|Publication number||US4208368 A|
|Application number||US 05/925,959|
|Publication date||Jun 17, 1980|
|Filing date||Jul 18, 1978|
|Priority date||Jul 18, 1978|
|Publication number||05925959, 925959, US 4208368 A, US 4208368A, US-A-4208368, US4208368 A, US4208368A|
|Original Assignee||Gebruder Buhler Ag|
|Export Citation||BiBTeX, EndNote, RefMan|
|Patent Citations (3), Referenced by (65), Classifications (18)|
|External Links: USPTO, USPTO Assignment, Espacenet|
This invention relates to a method and apparatus for producing molded articles and, in particular, for molding articles having an outer skin and a porous or cellular core in which a gas counter pressure is maintained at a controlled level in a mold during injection of a plastic material having a foaming agent.
It is known to produce articles by injection molding of a melt of plasticized plastics material containing expanding agent into a mold cavity, in which a gas counter-pressure prevails to prevent the expansion of the expanding agent during the mold filling operation, and from which the gas is displaced by the melt as the filling of the mold progresses. In order to obtain so-called structural foam articles of this kind which have a smooth surface, it is known for the plastics material melt mixed with an expanding agent, referred to hereinafter simply as the melt, to be injected against the pressure of a gas previously introduced into the mold cavity at a supply point.
The injection pressure is always greater than the counter-pressure of the gas, but the counter-pressure is greater than the expansion pressure of the expanding agent in order to prevent foaming of the melt before the mold filling operation is completed.
Due to these pressure conditions, with a substantially constant counter-pressure, the gas recedes before the flow front of the melt filling the mold cavity, back through the discharge point which is also the supply point, and when the filling of the mold is completed, the gas should have been displaced completely from the mold cavity.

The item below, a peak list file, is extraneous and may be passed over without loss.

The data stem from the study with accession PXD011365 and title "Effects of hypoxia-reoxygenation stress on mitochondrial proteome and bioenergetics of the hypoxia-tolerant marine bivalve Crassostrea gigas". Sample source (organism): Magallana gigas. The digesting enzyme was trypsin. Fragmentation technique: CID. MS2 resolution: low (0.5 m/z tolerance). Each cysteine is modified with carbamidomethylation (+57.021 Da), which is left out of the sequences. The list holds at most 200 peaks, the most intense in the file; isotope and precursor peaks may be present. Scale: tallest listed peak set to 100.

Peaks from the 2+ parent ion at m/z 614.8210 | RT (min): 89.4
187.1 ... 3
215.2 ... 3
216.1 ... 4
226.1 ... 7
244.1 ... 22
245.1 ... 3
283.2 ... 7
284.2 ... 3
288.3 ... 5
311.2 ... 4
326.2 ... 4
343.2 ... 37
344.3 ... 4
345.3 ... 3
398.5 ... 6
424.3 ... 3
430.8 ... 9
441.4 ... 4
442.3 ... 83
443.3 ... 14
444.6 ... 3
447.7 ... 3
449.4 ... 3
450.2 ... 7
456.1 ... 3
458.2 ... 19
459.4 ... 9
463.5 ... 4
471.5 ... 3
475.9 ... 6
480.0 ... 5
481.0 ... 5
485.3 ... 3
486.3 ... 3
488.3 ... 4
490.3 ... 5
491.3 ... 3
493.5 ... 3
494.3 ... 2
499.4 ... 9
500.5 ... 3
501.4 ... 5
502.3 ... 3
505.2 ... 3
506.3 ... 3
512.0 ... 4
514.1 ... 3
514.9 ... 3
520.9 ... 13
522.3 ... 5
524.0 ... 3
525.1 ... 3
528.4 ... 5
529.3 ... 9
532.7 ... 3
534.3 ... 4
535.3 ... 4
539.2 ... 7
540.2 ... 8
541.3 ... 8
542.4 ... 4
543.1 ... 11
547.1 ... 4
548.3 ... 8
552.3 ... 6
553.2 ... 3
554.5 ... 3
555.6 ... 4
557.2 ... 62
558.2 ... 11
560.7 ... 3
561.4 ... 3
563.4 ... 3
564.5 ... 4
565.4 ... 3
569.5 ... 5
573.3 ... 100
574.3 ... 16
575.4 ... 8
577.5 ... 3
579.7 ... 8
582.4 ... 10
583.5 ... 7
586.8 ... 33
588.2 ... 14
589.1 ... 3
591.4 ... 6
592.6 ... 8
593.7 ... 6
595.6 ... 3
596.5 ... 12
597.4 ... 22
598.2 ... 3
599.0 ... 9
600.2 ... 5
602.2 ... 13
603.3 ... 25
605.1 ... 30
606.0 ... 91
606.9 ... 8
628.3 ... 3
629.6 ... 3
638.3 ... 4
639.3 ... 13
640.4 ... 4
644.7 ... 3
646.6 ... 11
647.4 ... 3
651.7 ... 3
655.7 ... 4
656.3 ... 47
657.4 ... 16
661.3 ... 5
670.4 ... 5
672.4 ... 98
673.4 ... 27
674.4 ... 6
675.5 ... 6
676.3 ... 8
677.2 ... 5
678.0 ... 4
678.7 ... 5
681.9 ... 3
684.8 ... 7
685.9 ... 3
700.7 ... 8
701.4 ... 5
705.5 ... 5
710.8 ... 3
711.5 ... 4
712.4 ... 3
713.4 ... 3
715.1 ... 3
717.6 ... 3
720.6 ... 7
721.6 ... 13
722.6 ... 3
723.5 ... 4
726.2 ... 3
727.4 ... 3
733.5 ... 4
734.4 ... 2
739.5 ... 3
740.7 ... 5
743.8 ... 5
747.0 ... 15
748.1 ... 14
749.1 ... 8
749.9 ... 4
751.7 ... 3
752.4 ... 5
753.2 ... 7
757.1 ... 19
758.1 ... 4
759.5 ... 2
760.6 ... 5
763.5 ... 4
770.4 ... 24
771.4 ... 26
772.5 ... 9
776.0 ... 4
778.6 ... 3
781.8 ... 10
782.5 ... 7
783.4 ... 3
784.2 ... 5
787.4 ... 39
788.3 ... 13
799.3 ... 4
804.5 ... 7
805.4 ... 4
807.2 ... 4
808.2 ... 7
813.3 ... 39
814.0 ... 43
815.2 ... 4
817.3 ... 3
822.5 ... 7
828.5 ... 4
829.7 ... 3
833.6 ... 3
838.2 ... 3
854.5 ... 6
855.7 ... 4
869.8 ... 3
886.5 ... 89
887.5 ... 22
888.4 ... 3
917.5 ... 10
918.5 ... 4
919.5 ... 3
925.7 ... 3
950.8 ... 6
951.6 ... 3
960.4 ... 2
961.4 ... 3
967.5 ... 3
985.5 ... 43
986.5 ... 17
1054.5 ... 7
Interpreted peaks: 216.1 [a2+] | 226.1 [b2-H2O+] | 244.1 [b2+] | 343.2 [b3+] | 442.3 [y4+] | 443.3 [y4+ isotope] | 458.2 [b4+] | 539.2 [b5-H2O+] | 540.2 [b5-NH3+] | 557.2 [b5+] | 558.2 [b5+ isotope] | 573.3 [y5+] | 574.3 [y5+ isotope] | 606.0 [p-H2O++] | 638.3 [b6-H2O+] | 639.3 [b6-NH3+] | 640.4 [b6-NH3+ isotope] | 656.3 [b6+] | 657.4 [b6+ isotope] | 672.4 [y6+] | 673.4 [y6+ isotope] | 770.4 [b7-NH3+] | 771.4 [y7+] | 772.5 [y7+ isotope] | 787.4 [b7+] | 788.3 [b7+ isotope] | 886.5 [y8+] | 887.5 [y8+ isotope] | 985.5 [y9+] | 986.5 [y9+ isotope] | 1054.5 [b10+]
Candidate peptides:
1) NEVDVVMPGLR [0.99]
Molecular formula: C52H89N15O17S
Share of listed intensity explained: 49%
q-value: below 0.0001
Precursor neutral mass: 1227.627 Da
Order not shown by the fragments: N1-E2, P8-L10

However, inexperience shows that this is true only in the case of injection molding molds for structural foam parts of quite simply geometry, and even with these, the gas is not always completely displaced from the mold cavity.
In some cases, tests have shown that the flow front of the melt forms flow shadows or traps from which the gas cannot flow out evenly in the injection molding of molded parts of relatively simple shape. This kind of behavior becomes more and more apparent when complicated structural foam parts with several recesses or apertures have to be produced. In such cases, the gas often remains trapped by the melt in spaces between the mold cores which are provided to form such recesses.
The melt is thus prevented from filling these intermediate spaces, resulting in the molded parts being unusable.
The present invention provides an improved method for injection molding of expanded plastics articles. According to one of its aspects, the invention provides a method which, during the moldfilling operation, gas inclusions which remain behind the flow front of the melt are relieved of pressure and removed from the mold cavity directly after they have been occluded by the melt.
This method makes it possible for a gas cushion which has just been enclosed and which obstructs the melt to be cleared out of the way before the setting flow front solidifies, so that the mold cavity is filled without leaving a gap.
For pressure relief of the gas inclusions and for removing them from the mold cavity, the gas-perviousness of the capillary action venting passages may be advantageously used in conjunction with the inability of the melt to penetrate into such venting passages because of its surface tension. The pressure relief and clearing away of the gas inclusions are conveniently controlled separately from one another in space and time. It is preferable to carry out the control separately as regards space and time in accordance with a program adapted to the mold filling operation.
Apparatus is known for producing expanded plastics articles with an expanded thermoplastics injection-molding machine having a split injection molding mold whose mold cavity in the closed state is adapted to be pressure loaded by means of a gas and to be cleared gradually of the gas charge during the mold filling operation by means of a duct constructed in the injection molding mold and a charging/discharging valve preceding that duct.
Several proposals are known for an apparatus for carrying out a gas counter-pressure method with displacement of gas from the mold cavity by the melt. They all relate to injection molding molds for structural foam parts of simple geometric construction and, accordingly, all propose the use of a discharge valve which simply allows the gas to flow out from the entire mold cavity.